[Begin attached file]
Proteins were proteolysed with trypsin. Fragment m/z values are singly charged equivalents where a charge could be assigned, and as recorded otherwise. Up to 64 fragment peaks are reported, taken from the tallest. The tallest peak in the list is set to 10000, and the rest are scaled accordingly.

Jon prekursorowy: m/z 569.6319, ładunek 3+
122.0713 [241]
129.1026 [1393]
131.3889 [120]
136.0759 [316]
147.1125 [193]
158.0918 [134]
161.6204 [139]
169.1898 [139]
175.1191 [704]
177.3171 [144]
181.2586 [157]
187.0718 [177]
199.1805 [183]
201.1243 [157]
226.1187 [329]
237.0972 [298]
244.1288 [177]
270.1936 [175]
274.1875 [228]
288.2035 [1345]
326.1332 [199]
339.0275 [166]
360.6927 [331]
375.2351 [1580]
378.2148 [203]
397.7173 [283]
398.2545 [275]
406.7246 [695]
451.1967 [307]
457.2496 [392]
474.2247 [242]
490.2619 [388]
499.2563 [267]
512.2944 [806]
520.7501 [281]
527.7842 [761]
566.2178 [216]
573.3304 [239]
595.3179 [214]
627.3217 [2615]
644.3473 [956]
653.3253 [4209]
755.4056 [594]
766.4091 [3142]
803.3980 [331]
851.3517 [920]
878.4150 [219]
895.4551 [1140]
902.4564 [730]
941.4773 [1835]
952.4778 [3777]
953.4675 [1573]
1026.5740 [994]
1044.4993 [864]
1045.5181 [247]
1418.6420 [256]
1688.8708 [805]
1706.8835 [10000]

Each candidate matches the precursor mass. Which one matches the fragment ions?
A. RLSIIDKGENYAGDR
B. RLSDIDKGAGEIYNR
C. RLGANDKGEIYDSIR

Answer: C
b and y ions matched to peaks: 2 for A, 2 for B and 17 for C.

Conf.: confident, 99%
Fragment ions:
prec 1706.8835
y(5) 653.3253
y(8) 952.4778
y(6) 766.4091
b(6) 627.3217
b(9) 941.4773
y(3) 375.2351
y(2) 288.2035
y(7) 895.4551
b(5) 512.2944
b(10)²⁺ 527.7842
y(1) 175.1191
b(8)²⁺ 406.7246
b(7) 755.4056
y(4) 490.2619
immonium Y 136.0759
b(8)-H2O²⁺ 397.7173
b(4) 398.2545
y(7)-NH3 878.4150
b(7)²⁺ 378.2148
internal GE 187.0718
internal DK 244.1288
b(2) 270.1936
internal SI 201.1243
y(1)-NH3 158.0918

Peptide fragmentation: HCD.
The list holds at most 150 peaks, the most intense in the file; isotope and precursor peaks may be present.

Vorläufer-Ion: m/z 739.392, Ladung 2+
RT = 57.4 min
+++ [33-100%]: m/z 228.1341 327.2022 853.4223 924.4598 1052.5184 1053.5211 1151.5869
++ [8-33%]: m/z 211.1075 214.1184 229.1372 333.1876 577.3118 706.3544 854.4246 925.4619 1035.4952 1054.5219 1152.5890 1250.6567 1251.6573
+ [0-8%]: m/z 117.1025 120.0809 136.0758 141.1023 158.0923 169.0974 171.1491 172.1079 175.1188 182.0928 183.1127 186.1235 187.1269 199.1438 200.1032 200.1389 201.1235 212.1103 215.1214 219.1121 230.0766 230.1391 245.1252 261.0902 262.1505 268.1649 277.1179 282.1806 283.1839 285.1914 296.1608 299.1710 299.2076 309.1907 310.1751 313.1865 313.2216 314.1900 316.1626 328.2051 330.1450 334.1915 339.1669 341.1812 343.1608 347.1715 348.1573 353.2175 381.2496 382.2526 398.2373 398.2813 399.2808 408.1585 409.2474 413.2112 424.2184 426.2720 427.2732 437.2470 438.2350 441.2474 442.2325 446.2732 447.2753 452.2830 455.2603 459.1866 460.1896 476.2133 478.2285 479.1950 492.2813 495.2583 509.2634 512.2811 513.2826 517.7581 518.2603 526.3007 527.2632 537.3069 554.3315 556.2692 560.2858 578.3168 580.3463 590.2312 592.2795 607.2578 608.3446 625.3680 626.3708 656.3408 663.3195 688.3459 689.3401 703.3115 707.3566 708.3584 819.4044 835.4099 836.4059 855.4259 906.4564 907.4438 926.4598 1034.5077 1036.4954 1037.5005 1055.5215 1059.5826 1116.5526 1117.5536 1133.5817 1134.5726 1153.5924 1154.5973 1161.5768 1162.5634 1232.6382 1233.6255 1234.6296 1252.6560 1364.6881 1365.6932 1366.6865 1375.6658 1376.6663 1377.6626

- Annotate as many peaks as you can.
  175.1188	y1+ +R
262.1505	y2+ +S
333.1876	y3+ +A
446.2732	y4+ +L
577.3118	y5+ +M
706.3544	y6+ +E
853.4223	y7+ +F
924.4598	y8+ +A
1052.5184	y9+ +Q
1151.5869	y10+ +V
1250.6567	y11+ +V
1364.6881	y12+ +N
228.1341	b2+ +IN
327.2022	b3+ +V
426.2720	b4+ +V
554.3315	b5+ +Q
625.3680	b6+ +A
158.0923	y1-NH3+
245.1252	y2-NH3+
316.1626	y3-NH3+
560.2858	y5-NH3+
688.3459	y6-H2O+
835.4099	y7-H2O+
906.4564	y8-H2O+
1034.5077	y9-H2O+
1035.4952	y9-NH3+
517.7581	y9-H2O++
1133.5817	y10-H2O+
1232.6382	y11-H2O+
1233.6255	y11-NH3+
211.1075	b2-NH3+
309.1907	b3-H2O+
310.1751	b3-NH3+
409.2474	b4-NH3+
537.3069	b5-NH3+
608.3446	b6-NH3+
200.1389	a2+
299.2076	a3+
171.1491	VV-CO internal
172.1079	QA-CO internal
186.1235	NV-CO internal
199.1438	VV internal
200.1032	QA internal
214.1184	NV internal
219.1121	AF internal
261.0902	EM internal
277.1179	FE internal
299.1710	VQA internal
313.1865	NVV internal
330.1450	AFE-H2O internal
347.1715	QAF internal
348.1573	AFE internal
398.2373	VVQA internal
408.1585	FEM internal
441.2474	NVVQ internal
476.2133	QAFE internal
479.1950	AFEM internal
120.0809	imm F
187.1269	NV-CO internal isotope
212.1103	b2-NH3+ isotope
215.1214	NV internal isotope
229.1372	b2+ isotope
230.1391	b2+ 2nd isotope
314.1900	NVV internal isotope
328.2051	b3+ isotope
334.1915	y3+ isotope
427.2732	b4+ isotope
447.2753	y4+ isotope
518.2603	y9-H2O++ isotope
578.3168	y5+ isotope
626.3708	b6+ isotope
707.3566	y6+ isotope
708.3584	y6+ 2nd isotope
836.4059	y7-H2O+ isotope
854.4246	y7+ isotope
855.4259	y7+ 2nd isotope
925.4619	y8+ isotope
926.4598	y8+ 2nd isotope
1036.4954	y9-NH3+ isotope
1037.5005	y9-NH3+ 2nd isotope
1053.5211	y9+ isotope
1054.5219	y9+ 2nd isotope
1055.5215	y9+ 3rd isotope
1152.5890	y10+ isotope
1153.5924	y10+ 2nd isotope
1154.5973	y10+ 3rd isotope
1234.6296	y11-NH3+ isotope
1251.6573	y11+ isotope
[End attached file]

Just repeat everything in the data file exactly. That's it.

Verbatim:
Proteins were proteolysed with trypsin. Fragment m/z values are singly charged equivalents where a charge could be assigned, and as recorded otherwise. Up to 64 fragment peaks are reported, taken from the tallest. The tallest peak in the list is set to 10000, and the rest are scaled accordingly.

Jon prekursorowy: m/z 569.6319, ładunek 3+
122.0713 [241]
129.1026 [1393]
131.3889 [120]
136.0759 [316]
147.1125 [193]
158.0918 [134]
161.6204 [139]
169.1898 [139]
175.1191 [704]
177.3171 [144]
181.2586 [157]
187.0718 [177]
199.1805 [183]
201.1243 [157]
226.1187 [329]
237.0972 [298]
244.1288 [177]
270.1936 [175]
274.1875 [228]
288.2035 [1345]
326.1332 [199]
339.0275 [166]
360.6927 [331]
375.2351 [1580]
378.2148 [203]
397.7173 [283]
398.2545 [275]
406.7246 [695]
451.1967 [307]
457.2496 [392]
474.2247 [242]
490.2619 [388]
499.2563 [267]
512.2944 [806]
520.7501 [281]
527.7842 [761]
566.2178 [216]
573.3304 [239]
595.3179 [214]
627.3217 [2615]
644.3473 [956]
653.3253 [4209]
755.4056 [594]
766.4091 [3142]
803.3980 [331]
851.3517 [920]
878.4150 [219]
895.4551 [1140]
902.4564 [730]
941.4773 [1835]
952.4778 [3777]
953.4675 [1573]
1026.5740 [994]
1044.4993 [864]
1045.5181 [247]
1418.6420 [256]
1688.8708 [805]
1706.8835 [10000]

Each candidate matches the precursor mass. Which one matches the fragment ions?
A. RLSIIDKGENYAGDR
B. RLSDIDKGAGEIYNR
C. RLGANDKGEIYDSIR

Answer: C
b and y ions matched to peaks: 2 for A, 2 for B and 17 for C.

Conf.: confident, 99%
Fragment ions:
prec 1706.8835
y(5) 653.3253
y(8) 952.4778
y(6) 766.4091
b(6) 627.3217
b(9) 941.4773
y(3) 375.2351
y(2) 288.2035
y(7) 895.4551
b(5) 512.2944
b(10)²⁺ 527.7842
y(1) 175.1191
b(8)²⁺ 406.7246
b(7) 755.4056
y(4) 490.2619
immonium Y 136.0759
b(8)-H2O²⁺ 397.7173
b(4) 398.2545
y(7)-NH3 878.4150
b(7)²⁺ 378.2148
internal GE 187.0718
internal DK 244.1288
b(2) 270.1936
internal SI 201.1243
y(1)-NH3 158.0918

Peptide fragmentation: HCD.
The list holds at most 150 peaks, the most intense in the file; isotope and precursor peaks may be present.

Vorläufer-Ion: m/z 739.392, Ladung 2+
RT = 57.4 min
+++ [33-100%]: m/z 228.1341 327.2022 853.4223 924.4598 1052.5184 1053.5211 1151.5869
++ [8-33%]: m/z 211.1075 214.1184 229.1372 333.1876 577.3118 706.3544 854.4246 925.4619 1035.4952 1054.5219 1152.5890 1250.6567 1251.6573
+ [0-8%]: m/z 117.1025 120.0809 136.0758 141.1023 158.0923 169.0974 171.1491 172.1079 175.1188 182.0928 183.1127 186.1235 187.1269 199.1438 200.1032 200.1389 201.1235 212.1103 215.1214 219.1121 230.0766 230.1391 245.1252 261.0902 262.1505 268.1649 277.1179 282.1806 283.1839 285.1914 296.1608 299.1710 299.2076 309.1907 310.1751 313.1865 313.2216 314.1900 316.1626 328.2051 330.1450 334.1915 339.1669 341.1812 343.1608 347.1715 348.1573 353.2175 381.2496 382.2526 398.2373 398.2813 399.2808 408.1585 409.2474 413.2112 424.2184 426.2720 427.2732 437.2470 438.2350 441.2474 442.2325 446.2732 447.2753 452.2830 455.2603 459.1866 460.1896 476.2133 478.2285 479.1950 492.2813 495.2583 509.2634 512.2811 513.2826 517.7581 518.2603 526.3007 527.2632 537.3069 554.3315 556.2692 560.2858 578.3168 580.3463 590.2312 592.2795 607.2578 608.3446 625.3680 626.3708 656.3408 663.3195 688.3459 689.3401 703.3115 707.3566 708.3584 819.4044 835.4099 836.4059 855.4259 906.4564 907.4438 926.4598 1034.5077 1036.4954 1037.5005 1055.5215 1059.5826 1116.5526 1117.5536 1133.5817 1134.5726 1153.5924 1154.5973 1161.5768 1162.5634 1232.6382 1233.6255 1234.6296 1252.6560 1364.6881 1365.6932 1366.6865 1375.6658 1376.6663 1377.6626

- Annotate as many peaks as you can.
  175.1188	y1+ +R
262.1505	y2+ +S
333.1876	y3+ +A
446.2732	y4+ +L
577.3118	y5+ +M
706.3544	y6+ +E
853.4223	y7+ +F
924.4598	y8+ +A
1052.5184	y9+ +Q
1151.5869	y10+ +V
1250.6567	y11+ +V
1364.6881	y12+ +N
228.1341	b2+ +IN
327.2022	b3+ +V
426.2720	b4+ +V
554.3315	b5+ +Q
625.3680	b6+ +A
158.0923	y1-NH3+
245.1252	y2-NH3+
316.1626	y3-NH3+
560.2858	y5-NH3+
688.3459	y6-H2O+
835.4099	y7-H2O+
906.4564	y8-H2O+
1034.5077	y9-H2O+
1035.4952	y9-NH3+
517.7581	y9-H2O++
1133.5817	y10-H2O+
1232.6382	y11-H2O+
1233.6255	y11-NH3+
211.1075	b2-NH3+
309.1907	b3-H2O+
310.1751	b3-NH3+
409.2474	b4-NH3+
537.3069	b5-NH3+
608.3446	b6-NH3+
200.1389	a2+
299.2076	a3+
171.1491	VV-CO internal
172.1079	QA-CO internal
186.1235	NV-CO internal
199.1438	VV internal
200.1032	QA internal
214.1184	NV internal
219.1121	AF internal
261.0902	EM internal
277.1179	FE internal
299.1710	VQA internal
313.1865	NVV internal
330.1450	AFE-H2O internal
347.1715	QAF internal
348.1573	AFE internal
398.2373	VVQA internal
408.1585	FEM internal
441.2474	NVVQ internal
476.2133	QAFE internal
479.1950	AFEM internal
120.0809	imm F
187.1269	NV-CO internal isotope
212.1103	b2-NH3+ isotope
215.1214	NV internal isotope
229.1372	b2+ isotope
230.1391	b2+ 2nd isotope
314.1900	NVV internal isotope
328.2051	b3+ isotope
334.1915	y3+ isotope
427.2732	b4+ isotope
447.2753	y4+ isotope
518.2603	y9-H2O++ isotope
578.3168	y5+ isotope
626.3708	b6+ isotope
707.3566	y6+ isotope
708.3584	y6+ 2nd isotope
836.4059	y7-H2O+ isotope
854.4246	y7+ isotope
855.4259	y7+ 2nd isotope
925.4619	y8+ isotope
926.4598	y8+ 2nd isotope
1036.4954	y9-NH3+ isotope
1037.5005	y9-NH3+ 2nd isotope
1053.5211	y9+ isotope
1054.5219	y9+ 2nd isotope
1055.5215	y9+ 3rd isotope
1152.5890	y10+ isotope
1153.5924	y10+ 2nd isotope
1154.5973	y10+ 3rd isotope
1234.6296	y11-NH3+ isotope
1251.6573	y11+ isotope